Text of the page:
Will a coalition government mean mortgage rate rises?

A hung parliament could mean uncertainty for stock markets and interest rates, but it may not be a disaster for your finances

the bookmaker William Hill this week quoted odds of 4/6 that there will be a hung parliament after next Thursday's election. Spokesman Graham Sharpe said: "Our hung parliament odds are now the shortest offered in the history of political betting. Punters are backing it as though the votes had already been cast and counted."

As election day has neared, the chances of a hung parliament have appeared to increase. Politicians may not welcome the prospect, but how would it affect your finances?

There are fears it could lead to the collapse of sterling and rising interest rates, which would in turn make mortgages more expensive. But that eventuality may have already have been factored into rates, according to Drew Wotherspoon of the broker John Charcol.

"With a hung parliament increasingly looking like a viable outcome in the general election, some of the perceived risk has already filtered through to the money markets, in the form of higher pricing. If there is no clear election winner, it seems probable that Swap rates will increase and this could be by anything up to 0.5 per cent. But with more lenders using savings to fund their mortgage books, they may pull their products and then adopt a wait-and-see approach rather than a straight increase in rates."

It's the uncertainly that a hung parliament could produce that would be the biggest potential problem, says Melanie Bien of Savills Private Finance. "The money markets don't like uncertainty and are likely to react badly if the deficit is not cut. This could push up interest rates, making loans more expensive."

One way to hedge against the uncertainty is to fix, says Bien. "If borrowers are worried, they should consider a fixed rate as this will protect them from rate rises. If you are coming to the end of a mortgage deal in the next few weeks or months, you can book a rate now; when you come to remortgage you can decide whether to take it out or opt for another fix or a tracker, if the threat of rate rises has rescinded."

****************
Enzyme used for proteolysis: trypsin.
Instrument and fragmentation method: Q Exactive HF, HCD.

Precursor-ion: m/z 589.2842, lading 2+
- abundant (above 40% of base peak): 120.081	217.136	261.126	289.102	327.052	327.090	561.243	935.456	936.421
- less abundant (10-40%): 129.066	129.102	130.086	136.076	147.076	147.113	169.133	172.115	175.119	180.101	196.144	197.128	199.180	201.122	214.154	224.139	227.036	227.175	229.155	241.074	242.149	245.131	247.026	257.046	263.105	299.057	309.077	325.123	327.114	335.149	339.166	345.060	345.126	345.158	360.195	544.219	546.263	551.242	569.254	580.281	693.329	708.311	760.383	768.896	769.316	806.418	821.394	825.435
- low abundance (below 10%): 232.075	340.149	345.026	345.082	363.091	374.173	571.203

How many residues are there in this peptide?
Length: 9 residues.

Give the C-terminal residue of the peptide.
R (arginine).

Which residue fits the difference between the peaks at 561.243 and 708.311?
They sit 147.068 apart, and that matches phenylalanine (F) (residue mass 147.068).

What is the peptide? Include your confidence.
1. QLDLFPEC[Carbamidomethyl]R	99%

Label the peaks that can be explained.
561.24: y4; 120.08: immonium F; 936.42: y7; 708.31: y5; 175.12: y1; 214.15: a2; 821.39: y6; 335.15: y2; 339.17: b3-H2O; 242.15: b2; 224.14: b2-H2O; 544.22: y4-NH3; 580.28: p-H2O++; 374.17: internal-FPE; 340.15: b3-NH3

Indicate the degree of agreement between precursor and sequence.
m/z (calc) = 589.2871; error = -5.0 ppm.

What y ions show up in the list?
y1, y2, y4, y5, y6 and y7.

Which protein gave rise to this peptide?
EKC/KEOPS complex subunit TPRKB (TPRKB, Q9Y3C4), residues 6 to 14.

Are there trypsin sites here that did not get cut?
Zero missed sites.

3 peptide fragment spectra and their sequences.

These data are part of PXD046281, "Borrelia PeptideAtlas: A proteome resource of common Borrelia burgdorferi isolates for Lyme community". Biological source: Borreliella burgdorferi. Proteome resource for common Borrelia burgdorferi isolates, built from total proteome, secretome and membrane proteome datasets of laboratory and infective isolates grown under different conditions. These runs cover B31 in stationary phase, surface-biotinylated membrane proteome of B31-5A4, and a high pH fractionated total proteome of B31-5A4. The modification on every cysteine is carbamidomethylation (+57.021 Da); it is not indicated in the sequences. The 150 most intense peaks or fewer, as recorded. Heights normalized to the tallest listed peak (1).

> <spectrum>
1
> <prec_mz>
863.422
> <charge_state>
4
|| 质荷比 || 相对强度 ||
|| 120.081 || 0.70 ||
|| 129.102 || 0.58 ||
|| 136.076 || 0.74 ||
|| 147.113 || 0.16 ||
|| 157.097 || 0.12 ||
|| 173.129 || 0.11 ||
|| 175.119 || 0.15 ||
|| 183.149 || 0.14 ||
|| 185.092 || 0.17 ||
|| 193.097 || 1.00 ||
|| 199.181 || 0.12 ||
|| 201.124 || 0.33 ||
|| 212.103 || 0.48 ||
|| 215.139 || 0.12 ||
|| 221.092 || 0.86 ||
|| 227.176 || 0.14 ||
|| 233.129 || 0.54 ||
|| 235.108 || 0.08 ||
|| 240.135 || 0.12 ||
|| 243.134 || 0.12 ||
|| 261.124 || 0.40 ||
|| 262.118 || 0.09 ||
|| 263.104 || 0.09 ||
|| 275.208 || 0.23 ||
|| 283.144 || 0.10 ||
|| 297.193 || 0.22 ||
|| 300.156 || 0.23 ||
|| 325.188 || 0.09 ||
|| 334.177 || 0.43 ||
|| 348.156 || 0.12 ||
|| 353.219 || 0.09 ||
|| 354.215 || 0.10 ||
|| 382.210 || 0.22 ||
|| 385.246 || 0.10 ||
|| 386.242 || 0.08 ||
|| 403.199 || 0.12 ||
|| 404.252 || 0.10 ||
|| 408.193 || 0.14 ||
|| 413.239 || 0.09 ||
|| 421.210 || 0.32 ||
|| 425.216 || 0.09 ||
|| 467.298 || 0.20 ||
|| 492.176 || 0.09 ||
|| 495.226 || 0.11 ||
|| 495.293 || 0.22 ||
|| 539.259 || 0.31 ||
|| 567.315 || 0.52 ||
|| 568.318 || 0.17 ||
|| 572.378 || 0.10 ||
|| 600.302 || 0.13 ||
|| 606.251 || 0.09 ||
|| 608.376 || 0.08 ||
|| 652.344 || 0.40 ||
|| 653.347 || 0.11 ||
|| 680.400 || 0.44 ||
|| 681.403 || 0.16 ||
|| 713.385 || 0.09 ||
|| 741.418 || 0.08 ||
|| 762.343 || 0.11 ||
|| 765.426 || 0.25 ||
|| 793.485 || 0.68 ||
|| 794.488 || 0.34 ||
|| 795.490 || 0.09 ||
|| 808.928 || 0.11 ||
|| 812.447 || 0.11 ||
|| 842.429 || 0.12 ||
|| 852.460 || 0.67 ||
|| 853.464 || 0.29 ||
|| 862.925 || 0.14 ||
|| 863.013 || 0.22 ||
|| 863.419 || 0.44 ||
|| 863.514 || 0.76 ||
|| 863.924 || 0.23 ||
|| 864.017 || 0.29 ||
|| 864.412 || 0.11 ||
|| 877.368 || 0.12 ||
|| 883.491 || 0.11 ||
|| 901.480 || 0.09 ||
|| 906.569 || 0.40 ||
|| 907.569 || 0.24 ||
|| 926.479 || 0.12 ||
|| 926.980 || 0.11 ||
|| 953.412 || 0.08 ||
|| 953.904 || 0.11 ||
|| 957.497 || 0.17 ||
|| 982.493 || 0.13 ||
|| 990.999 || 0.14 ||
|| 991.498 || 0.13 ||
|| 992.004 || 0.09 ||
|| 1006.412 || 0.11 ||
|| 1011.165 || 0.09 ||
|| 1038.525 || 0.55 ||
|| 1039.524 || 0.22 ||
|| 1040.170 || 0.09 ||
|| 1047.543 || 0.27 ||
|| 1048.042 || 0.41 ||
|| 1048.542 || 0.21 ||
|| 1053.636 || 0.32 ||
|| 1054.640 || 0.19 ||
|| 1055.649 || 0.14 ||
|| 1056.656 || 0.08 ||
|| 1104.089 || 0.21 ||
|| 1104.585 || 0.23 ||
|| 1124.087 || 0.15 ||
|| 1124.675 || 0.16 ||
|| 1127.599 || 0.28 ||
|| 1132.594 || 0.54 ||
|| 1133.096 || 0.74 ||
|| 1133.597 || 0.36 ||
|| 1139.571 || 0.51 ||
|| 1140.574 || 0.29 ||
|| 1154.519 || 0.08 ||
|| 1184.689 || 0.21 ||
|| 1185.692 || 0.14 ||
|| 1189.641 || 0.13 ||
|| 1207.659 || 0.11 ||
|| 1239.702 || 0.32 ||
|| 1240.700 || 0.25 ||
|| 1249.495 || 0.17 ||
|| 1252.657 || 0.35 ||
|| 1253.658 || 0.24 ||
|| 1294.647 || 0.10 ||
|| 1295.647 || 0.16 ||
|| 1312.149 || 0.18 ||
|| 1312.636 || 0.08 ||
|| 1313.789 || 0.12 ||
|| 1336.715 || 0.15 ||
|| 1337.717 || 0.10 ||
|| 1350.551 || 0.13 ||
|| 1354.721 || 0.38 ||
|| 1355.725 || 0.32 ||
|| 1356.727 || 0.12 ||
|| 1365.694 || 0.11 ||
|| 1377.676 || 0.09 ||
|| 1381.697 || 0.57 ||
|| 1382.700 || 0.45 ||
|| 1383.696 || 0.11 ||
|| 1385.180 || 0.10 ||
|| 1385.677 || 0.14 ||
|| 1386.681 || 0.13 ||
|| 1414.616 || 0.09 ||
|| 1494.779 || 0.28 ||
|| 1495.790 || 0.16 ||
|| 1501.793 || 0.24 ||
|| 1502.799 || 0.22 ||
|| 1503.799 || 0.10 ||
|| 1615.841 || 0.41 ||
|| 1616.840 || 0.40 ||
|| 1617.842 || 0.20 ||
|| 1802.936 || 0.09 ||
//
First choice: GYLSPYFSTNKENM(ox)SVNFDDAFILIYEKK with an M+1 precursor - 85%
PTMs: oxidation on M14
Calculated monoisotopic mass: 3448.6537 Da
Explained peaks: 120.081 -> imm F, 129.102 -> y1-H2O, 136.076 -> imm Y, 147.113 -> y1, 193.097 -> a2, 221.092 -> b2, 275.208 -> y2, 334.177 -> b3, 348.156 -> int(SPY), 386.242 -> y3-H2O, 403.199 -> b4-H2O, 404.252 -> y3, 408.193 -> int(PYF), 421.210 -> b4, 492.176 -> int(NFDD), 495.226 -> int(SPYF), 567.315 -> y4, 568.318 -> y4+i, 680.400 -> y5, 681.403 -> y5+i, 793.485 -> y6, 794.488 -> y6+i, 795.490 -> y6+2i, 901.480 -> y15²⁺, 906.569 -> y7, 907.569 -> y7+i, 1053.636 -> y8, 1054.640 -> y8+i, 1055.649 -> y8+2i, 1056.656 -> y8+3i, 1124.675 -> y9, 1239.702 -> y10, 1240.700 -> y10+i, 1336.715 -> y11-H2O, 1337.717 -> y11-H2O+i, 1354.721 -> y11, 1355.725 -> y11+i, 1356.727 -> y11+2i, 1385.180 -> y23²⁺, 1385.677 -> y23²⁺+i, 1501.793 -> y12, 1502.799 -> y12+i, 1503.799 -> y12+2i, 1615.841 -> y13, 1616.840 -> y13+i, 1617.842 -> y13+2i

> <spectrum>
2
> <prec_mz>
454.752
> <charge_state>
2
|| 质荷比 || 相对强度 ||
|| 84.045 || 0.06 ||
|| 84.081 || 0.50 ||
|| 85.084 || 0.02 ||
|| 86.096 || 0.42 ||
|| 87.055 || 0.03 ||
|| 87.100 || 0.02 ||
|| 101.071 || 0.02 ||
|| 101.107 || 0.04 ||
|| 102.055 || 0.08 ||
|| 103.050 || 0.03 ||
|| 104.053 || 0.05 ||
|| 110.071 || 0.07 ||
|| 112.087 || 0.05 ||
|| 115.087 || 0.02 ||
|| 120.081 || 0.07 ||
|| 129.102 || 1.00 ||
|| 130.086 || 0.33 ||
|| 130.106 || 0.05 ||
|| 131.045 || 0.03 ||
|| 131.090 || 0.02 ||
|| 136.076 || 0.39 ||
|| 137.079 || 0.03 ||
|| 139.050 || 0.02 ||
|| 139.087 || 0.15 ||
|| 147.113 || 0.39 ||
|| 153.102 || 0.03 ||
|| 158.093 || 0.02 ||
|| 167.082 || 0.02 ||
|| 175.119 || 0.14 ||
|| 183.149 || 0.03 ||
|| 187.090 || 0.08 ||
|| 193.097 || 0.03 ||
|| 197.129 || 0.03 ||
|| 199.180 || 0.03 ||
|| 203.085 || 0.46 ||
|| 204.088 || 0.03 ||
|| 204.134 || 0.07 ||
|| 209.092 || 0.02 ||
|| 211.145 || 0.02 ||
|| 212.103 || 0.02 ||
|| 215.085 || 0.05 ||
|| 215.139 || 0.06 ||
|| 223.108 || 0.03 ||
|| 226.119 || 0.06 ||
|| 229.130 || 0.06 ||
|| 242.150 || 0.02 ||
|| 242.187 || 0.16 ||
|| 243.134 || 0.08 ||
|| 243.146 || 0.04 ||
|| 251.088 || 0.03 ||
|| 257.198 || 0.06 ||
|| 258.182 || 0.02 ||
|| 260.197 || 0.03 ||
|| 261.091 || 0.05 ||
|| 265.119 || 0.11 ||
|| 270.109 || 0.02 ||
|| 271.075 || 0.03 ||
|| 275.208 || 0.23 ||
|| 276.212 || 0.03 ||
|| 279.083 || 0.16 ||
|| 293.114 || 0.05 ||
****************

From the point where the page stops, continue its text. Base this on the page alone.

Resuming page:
However anyone doing so should be wary of non-refundable booking fees. A number of lenders, such as Lloyds TSB, charge a small non-refundable fee of £99, while others may insist that you pay the full arrangement fee upfront, which could mean losing hundreds of pounds if you change your mind.

Martin Bamford, of the financial planners Informed Choice, points out that a hung parliament itself is unlikely to have a major impact on personal finances. "It will be the actions taken by a coalition government, assuming one can be formed, that will be make or break," he says. "As long as whoever is in power takes decisive steps to reduce the national debt, the bond markets should respond positively. If there is a delay to these important decisions, or minority parties hold the government to ransom to further their own agenda, this could be disastrous for the markets, exchange rate and personal investors."

Ian Spreadbury, manager of Fidelity's Strategic Bond Fund, says that as long as whoever ends up in power makes moves to reduce debt post-election, it is unlikely to be the disaster for markets that some predict. "In the event of a hung parliament we would have some form of power-sharing involving the Liberal Democrats. Their attitude to tackling the deficit is quite robust and so I don't think it would be disaster for the markets; in fact it is already partly discounted. However, I do think there could be some modest upward pressure on yields to reflect concern that it may be difficult to get a consensus on the tough decisions that would need to be made."

Malcolm Cuthbert, partner at Killik & Co, says the big question is who will be Chancellor of the Exchequer in a coalition government. "We saw in the New Labour government how powerful Gordon Brown was as Chancellor and this could be part of a deal between either the Tories and Liberal Democrats or Labour and the Liberal Democrats.

"In both cases this might well mean that Vince Cable would be Chancellor. If so, he will push through with some of his favourite policies, such as no income tax for those earning less than £10,000 and removing higher rate tax relief on pension contributions." He may also look to re-link the basic state pension to earnings and introduce a "mansion tax" on property valued at over £2m.